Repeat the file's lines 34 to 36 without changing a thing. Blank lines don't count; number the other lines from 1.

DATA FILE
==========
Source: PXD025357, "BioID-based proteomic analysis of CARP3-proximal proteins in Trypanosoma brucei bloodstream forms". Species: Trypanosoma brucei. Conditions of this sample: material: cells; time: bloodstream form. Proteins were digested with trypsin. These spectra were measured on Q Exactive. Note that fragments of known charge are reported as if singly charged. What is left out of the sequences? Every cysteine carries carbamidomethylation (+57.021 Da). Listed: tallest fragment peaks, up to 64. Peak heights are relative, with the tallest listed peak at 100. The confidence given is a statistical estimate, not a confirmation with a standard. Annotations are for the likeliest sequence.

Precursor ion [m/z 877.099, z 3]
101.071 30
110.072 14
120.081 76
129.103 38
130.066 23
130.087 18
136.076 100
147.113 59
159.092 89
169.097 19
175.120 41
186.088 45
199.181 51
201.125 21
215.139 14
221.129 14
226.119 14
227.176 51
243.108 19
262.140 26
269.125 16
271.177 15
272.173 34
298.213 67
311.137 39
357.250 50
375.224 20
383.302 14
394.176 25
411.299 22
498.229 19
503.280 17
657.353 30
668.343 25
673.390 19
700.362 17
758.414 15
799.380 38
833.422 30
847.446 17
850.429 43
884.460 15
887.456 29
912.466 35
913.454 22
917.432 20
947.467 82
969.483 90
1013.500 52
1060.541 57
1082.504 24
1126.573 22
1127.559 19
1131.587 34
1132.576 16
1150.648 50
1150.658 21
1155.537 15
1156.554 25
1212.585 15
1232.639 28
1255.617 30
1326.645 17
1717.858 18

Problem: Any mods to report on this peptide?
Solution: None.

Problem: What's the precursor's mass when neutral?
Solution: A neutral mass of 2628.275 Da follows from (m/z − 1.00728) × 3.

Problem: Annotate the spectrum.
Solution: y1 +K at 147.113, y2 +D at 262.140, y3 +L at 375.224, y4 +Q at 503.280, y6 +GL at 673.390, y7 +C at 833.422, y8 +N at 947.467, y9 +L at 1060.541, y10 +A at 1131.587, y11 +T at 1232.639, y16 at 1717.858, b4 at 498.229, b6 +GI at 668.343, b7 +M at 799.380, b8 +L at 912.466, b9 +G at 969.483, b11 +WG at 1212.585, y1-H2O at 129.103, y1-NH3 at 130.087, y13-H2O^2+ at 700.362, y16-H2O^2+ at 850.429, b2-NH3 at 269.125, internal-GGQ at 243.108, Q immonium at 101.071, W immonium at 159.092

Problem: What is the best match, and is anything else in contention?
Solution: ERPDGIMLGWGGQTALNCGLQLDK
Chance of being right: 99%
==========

503.280 17
657.353 30
668.343 25